The State of California is doing neither the best nor the worst when it comes to enrolling people in individual healthcare plans on its Exchange (Covered California), but it is doing the best job I have seen in releasing detailed information. In particular, it has released detailed information on the the age distribution of enrollees, “metal tiers” being selected by enrollees, subsidization rates, and the distribution of enrollees among insurance companies, and rates of enrollment among different language groups. Let’s look at the data and see what can be learned. And, other states, would you please do what California is doing. You have the data. It’s not that hard to put out the numbers.
As shown in the paired bar graph below, the distribution of enrollees in individual Exchange plans by age in California is weighted far more heavily towards those in the older age brackets. There is, in particular, a dearth of children relative to the large numbers in the population and a disproportionately high number of those in the 55-64 age bracket.
The graphic here is less “bullish” on the enrollment of younger enrollees than Covered California would like to make it appear. This is because in various press releases, Covered California has been comparing the proportion of younger people enrolled against the proportion of younger people in the population and suggesting that they are similar. But this is highly misleading because the relevant statistic is the proportion of younger people in the eligible population. The elderly are not eligible to purchase policies on the Exchange. Thankfully, however, California has released the raw data that lets people do their own analyses. When the results are examined properly, in my opinion, the distribution of the young is more problematic.
Metal Tier Distribution
As noted in an earlier blog entry, a high proportion of purchases of Gold and Platinum policies could be worrisome because those policies are likely to be disproportionately purchased by those in poorer health. These policies generally have significantly less cost sharing than the Bronze and Silver policies. The chart below, taken from data provided by Covered California, shows that this concern has not materialized thus far in California. “Sub.” in the graphic shows policies that are eligible for subsidy under 26 U.S.C. § 36B and possibly under 42 U.S.C. § 18071 whereas “Unsub.” shows policies that are not eligible for subsidy. Silver is by far and away the most popular plan selected. And, contrary to earlier information released by California, which initially got matters backwards, subsidized policies are significantly more prevalent than unsubsidized ones.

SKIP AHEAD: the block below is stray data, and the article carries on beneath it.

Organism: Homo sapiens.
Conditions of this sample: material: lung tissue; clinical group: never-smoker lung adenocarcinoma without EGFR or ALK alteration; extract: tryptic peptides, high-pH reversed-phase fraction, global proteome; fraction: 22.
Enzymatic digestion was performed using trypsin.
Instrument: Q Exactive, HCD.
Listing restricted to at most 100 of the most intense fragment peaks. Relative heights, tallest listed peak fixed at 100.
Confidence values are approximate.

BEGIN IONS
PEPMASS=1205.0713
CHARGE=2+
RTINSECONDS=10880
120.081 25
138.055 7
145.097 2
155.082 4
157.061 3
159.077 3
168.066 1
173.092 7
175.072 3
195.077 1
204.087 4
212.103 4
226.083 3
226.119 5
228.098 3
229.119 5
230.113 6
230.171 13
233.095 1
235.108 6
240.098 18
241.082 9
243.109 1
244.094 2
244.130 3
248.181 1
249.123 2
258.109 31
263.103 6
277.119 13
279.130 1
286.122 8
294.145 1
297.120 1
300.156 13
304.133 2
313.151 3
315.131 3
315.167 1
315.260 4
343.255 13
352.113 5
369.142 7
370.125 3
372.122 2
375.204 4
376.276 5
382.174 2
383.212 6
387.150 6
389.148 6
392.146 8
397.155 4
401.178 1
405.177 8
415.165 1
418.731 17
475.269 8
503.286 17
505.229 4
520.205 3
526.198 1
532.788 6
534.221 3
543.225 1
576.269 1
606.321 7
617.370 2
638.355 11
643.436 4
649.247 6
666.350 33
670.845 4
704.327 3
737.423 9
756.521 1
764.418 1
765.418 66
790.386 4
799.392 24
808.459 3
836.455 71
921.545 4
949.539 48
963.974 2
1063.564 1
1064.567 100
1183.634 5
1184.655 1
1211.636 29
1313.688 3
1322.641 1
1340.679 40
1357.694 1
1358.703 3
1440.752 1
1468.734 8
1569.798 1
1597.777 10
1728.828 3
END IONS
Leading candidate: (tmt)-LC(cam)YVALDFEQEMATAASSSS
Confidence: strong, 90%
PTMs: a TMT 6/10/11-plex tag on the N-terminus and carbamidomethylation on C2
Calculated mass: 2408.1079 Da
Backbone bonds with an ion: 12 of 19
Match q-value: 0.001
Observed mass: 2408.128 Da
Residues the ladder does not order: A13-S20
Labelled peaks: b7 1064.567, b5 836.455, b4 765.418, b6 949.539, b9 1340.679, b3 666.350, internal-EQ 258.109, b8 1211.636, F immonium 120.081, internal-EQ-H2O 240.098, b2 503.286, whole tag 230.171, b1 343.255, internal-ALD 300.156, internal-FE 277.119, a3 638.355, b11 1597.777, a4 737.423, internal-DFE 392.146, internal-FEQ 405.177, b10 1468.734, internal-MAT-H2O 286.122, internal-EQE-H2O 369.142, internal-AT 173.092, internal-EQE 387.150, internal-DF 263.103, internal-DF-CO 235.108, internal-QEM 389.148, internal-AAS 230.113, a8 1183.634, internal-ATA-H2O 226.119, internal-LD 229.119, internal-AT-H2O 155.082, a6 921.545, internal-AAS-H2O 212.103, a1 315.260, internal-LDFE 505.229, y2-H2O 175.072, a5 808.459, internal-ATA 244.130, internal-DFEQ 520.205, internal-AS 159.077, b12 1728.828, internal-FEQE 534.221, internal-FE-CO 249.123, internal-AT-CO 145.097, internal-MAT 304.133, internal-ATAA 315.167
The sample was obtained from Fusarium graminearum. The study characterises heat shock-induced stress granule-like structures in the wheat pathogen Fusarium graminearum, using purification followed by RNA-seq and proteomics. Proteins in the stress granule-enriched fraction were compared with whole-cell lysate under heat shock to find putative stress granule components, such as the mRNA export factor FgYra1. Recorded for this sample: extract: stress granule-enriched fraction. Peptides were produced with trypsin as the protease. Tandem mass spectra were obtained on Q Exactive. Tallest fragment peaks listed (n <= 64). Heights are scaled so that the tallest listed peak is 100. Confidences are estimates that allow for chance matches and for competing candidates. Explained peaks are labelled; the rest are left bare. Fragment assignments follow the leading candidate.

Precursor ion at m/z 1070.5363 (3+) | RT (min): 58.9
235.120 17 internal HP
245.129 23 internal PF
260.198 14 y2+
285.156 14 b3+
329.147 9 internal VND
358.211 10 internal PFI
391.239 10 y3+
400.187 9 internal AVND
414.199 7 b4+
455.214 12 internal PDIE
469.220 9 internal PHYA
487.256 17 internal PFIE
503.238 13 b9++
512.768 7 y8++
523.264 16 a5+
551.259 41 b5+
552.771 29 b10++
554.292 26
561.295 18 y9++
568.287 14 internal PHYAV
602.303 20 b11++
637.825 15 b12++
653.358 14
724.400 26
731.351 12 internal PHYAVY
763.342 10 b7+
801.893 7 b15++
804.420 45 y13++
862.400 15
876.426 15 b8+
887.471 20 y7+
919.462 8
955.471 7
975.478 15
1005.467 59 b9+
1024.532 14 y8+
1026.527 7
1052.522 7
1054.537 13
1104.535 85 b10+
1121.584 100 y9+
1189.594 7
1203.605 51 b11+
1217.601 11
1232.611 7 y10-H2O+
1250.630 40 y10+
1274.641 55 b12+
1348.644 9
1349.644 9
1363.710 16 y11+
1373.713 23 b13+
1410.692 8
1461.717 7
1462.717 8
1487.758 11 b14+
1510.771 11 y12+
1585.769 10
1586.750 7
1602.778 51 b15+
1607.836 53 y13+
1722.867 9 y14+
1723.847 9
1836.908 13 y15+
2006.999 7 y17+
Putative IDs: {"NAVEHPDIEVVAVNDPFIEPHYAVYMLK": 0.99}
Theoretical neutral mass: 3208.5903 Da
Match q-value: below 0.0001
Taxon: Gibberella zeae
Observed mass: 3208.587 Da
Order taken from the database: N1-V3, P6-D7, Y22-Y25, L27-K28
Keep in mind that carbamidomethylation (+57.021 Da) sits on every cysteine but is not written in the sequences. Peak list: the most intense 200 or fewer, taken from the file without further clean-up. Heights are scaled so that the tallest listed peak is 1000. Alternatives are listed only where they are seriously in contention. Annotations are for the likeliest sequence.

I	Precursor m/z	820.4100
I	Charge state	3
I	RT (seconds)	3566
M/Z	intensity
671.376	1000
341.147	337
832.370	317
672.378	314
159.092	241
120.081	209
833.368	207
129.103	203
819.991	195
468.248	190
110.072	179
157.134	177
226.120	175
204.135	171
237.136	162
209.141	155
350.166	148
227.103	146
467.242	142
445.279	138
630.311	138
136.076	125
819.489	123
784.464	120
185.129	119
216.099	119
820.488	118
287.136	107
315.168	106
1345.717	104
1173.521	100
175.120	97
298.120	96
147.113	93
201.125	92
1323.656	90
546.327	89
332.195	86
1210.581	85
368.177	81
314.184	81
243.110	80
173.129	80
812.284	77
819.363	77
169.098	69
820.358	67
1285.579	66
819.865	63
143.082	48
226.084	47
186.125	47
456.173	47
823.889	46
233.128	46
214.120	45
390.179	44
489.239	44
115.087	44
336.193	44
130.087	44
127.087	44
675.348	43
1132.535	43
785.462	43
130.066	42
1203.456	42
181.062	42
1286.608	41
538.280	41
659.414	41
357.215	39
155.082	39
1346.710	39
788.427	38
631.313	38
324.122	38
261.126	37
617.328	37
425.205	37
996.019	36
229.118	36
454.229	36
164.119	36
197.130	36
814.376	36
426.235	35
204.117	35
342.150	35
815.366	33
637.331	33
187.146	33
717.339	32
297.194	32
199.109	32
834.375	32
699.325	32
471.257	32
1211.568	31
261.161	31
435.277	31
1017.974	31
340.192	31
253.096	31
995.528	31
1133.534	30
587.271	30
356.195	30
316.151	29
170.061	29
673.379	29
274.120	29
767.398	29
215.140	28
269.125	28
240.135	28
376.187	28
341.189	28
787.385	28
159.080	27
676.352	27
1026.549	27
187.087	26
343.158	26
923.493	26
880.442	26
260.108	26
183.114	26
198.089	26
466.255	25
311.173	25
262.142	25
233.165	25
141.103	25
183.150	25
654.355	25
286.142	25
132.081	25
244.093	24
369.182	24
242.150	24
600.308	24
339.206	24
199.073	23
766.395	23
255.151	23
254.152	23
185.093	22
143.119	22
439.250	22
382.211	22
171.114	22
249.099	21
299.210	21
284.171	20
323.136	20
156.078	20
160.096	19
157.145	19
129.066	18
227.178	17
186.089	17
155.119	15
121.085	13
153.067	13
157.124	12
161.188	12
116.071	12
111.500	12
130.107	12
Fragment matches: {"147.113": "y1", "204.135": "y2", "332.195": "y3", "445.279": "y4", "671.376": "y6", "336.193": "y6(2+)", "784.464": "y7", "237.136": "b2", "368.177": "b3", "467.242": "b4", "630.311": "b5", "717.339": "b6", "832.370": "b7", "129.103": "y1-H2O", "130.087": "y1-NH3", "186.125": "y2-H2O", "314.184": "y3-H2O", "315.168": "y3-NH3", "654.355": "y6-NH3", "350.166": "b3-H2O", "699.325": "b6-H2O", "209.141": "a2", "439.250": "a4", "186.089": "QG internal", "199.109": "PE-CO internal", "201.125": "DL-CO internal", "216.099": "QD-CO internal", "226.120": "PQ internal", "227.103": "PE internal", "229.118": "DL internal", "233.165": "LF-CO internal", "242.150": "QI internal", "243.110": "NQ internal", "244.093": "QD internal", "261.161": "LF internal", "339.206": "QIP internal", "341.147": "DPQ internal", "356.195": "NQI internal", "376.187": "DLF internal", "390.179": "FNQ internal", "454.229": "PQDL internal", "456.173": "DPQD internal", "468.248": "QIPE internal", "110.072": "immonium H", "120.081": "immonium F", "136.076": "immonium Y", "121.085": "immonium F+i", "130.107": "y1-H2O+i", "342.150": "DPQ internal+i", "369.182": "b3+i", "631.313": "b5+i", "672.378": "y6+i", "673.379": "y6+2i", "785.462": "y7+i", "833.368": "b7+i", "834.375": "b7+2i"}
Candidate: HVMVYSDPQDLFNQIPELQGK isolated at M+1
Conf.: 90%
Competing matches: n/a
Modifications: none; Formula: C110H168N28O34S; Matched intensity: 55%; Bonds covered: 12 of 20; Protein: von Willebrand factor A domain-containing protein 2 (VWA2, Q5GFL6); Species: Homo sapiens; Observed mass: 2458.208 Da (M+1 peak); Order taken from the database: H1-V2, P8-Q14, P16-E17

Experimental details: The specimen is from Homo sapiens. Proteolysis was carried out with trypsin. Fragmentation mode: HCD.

The pie chart below shows the distribution of enrollees by insurer. As one can see, enrollment in California has been dominated by large insurers. The top 4 insurers have 96.2% of the market. No small insurers have broken into the top 4. Moreover, some insurers are likely to have problems with the small absolute size of their pool if it does not increase significantly: Valley Health Plan has just 122 people enrolled to date in its health plans; Contra Costa Health Plan has just 178.
California has released information the primary language of enrollees. As shown in the paired bar graph below, the data demonstrates that English speaking individuals are enrolling at a rate significantly higher than those whose primary language is something else. People whose primary language is Spanish, for example, constitute 28.8% of the California population but only 4.6% of persons who have enrolled to date.